In the traditional economy, consumers signaled their status through collecting commodities, Instagram followers, airline miles, and busy back-to-back schedules. By contrast, in the aspirational economy, consumers increasingly convey status through collecting knowledge, taste, micro-communities, and influence. This new capital changes the way businesses and entire markets operate, and yet the modern aspirational economy is still an under-explored area in business and culture. The Business of Aspiration changes that.
In this book, marketers will find examples, analyses and tools on how brands can successfully grow in the modern aspirational economy. The Business of Aspiration answers questions like, "what is good for my brand long-term?", "how is this business decision going to impact our culture?" or "what are the main objectives of our growth?" Marketers will learn to shift their brand narrative and competitive strategy, to create and distribute new brand symbols, and to ensure that their brand's products and services create both monetary and social value.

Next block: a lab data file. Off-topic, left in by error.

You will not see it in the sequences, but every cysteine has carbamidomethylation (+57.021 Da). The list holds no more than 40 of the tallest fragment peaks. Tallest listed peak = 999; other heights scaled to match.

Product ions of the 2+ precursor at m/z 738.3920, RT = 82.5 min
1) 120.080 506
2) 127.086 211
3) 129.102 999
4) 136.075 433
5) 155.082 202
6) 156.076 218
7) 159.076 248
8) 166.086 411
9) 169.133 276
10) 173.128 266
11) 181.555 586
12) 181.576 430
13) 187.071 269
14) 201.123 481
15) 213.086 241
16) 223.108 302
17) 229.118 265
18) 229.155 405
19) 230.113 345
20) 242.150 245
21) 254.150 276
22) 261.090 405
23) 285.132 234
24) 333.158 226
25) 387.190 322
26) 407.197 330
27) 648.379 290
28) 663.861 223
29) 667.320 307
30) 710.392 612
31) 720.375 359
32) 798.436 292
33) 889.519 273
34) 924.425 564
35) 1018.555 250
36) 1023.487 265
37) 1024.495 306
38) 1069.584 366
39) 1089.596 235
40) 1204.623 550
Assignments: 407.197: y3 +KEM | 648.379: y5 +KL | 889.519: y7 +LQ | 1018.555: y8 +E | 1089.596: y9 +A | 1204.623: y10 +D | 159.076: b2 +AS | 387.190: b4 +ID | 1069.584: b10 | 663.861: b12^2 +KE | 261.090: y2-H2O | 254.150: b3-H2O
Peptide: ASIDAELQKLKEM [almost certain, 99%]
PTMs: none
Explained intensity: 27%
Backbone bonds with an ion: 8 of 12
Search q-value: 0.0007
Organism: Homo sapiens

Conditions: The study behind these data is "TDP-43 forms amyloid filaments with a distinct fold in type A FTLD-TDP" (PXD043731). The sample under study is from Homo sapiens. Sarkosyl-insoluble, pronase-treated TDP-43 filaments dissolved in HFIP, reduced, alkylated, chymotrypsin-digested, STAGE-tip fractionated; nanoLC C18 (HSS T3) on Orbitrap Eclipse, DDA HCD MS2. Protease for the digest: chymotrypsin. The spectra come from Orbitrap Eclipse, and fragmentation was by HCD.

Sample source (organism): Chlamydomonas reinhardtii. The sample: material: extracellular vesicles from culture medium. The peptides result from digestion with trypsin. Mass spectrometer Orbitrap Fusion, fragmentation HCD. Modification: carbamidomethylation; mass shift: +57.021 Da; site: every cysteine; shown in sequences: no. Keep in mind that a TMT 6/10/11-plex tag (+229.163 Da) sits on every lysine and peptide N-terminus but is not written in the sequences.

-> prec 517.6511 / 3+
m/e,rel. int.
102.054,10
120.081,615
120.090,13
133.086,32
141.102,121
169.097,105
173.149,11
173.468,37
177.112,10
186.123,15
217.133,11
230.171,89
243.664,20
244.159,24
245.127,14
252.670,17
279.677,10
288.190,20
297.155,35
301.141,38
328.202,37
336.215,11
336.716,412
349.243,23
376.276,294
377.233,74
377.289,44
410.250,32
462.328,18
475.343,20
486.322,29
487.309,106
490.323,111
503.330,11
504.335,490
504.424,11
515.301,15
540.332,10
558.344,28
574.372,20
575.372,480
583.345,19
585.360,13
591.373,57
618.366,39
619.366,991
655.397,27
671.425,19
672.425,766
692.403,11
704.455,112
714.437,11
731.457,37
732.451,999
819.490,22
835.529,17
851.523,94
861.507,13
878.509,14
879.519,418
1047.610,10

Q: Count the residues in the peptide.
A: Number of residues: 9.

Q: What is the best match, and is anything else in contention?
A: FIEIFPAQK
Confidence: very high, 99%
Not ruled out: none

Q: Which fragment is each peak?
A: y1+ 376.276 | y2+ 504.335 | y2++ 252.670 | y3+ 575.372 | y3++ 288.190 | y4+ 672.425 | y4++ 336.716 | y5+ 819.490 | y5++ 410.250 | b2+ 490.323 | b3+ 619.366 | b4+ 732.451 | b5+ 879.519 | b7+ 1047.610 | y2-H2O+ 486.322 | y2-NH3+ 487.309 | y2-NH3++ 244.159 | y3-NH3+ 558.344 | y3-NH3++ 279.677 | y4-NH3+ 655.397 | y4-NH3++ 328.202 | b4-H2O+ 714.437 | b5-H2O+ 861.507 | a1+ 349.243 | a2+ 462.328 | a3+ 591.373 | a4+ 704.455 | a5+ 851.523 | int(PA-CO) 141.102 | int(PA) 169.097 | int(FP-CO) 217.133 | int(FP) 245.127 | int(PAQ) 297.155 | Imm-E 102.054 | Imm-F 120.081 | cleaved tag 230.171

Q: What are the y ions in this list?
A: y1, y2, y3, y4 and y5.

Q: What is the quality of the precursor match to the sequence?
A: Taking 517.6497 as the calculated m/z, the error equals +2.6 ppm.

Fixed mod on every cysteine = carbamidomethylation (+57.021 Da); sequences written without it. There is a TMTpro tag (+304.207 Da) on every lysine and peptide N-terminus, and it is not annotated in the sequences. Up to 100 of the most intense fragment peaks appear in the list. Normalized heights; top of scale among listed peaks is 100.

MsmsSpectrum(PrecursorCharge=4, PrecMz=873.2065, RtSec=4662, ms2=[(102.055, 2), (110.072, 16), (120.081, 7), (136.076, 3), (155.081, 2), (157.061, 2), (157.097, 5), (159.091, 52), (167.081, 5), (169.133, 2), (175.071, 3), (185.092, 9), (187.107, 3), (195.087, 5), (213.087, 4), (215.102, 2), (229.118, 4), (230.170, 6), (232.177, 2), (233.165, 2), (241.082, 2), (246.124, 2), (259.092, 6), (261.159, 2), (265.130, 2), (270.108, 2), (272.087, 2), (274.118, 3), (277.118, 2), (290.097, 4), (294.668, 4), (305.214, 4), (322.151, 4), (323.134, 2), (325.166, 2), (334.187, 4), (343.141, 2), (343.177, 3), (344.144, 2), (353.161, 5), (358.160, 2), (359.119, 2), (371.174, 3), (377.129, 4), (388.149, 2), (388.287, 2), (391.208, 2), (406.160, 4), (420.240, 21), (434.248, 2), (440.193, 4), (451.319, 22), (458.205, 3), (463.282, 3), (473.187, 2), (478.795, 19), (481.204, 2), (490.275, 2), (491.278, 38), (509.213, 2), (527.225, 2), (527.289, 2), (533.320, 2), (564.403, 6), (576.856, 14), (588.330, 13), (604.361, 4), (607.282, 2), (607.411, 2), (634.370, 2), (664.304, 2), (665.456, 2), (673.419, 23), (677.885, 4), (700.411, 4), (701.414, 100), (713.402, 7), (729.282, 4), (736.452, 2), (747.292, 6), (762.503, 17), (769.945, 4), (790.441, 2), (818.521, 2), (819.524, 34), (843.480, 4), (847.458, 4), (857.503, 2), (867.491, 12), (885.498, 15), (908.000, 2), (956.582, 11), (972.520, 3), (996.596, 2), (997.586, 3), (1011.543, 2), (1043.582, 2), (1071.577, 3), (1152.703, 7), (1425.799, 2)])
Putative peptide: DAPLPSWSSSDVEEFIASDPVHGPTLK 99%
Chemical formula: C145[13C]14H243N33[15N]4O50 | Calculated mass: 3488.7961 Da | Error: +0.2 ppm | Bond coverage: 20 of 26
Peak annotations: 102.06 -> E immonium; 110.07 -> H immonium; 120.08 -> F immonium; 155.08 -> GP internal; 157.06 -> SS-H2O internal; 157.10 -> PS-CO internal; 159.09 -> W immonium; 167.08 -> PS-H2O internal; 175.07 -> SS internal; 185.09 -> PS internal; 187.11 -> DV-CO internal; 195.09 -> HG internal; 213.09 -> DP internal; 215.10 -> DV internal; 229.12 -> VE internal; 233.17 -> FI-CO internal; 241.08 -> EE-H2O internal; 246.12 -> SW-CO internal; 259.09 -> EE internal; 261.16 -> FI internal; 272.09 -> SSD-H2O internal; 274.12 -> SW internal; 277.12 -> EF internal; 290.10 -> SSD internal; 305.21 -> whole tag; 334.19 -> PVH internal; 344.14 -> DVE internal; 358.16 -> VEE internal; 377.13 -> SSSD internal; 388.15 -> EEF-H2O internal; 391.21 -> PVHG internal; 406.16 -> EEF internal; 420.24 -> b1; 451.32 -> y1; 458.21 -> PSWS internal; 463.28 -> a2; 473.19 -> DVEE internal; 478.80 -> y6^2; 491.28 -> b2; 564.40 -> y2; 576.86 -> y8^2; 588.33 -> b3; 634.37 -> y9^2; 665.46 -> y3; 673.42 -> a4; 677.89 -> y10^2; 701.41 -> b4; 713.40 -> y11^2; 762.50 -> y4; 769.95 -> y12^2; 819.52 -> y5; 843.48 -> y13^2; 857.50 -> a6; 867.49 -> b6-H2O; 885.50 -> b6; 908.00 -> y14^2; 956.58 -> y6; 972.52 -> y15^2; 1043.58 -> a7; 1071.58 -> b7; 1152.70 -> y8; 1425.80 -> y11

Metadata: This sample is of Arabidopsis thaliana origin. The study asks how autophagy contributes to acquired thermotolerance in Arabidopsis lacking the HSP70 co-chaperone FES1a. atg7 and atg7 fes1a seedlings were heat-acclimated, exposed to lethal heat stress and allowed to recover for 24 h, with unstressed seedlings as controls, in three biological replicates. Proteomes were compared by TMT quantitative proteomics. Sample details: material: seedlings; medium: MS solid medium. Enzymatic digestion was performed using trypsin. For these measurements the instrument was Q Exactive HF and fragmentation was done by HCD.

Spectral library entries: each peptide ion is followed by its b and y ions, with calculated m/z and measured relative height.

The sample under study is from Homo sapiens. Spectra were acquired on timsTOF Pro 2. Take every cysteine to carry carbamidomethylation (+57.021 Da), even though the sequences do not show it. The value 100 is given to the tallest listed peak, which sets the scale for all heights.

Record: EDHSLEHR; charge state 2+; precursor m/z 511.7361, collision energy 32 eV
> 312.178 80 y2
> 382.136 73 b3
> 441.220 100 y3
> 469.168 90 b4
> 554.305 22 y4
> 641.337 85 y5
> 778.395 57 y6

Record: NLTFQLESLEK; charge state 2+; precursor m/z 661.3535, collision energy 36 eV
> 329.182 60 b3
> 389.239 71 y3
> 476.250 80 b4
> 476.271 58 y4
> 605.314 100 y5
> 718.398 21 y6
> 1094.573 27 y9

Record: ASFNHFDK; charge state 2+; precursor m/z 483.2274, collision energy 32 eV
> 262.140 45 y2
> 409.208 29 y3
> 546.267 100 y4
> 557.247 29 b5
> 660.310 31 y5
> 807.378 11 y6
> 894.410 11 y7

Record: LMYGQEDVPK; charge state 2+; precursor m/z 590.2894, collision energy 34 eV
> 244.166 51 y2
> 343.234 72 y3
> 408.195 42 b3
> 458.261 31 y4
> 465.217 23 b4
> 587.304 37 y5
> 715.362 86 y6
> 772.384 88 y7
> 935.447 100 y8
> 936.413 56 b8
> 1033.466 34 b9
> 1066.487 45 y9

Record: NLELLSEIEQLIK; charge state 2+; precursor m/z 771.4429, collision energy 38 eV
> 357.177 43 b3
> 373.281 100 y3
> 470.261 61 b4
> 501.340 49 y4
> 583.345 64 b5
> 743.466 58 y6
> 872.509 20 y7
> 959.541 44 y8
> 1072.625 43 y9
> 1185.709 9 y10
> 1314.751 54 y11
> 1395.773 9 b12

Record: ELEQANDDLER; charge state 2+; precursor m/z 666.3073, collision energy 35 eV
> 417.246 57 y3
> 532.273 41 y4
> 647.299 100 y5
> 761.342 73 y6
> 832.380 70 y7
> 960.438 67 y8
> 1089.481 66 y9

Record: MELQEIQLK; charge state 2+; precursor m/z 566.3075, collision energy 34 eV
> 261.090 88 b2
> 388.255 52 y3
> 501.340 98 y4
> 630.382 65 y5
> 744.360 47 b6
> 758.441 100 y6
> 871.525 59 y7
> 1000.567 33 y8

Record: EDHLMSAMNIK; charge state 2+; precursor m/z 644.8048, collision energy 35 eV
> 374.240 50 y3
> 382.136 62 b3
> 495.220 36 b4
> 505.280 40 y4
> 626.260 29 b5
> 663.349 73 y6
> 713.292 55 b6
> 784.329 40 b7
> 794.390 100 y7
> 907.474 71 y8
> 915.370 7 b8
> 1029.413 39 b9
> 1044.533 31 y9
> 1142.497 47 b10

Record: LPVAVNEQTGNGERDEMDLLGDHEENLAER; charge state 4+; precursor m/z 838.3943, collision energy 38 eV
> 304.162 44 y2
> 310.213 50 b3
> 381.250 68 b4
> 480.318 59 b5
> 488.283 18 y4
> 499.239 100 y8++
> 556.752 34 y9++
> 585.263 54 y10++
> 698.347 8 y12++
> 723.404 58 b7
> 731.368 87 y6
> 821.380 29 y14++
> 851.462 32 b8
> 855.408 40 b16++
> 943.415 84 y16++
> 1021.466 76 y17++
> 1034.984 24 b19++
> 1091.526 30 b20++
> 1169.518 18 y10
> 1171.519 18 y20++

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|Publisher:||Taylor & Francis|
|Product dimensions:||6.12(w) x 9.19(h) x (d)|
About the Author
Table of Contents
Introduction: the modern aspiration economy 1
1 To hack growth, brands have to hack culture first 8
2 Three models of social influence 29
3 Why taste communities are the future of marketing 41
4 Mimicry as taste: why cultural sameness is a matter of social design 51
5 The 4Cs: brand strategy meets the modern aspiration economy 65
Conclusion: coronavirus killed the modern aspiration economy. What comes next? 85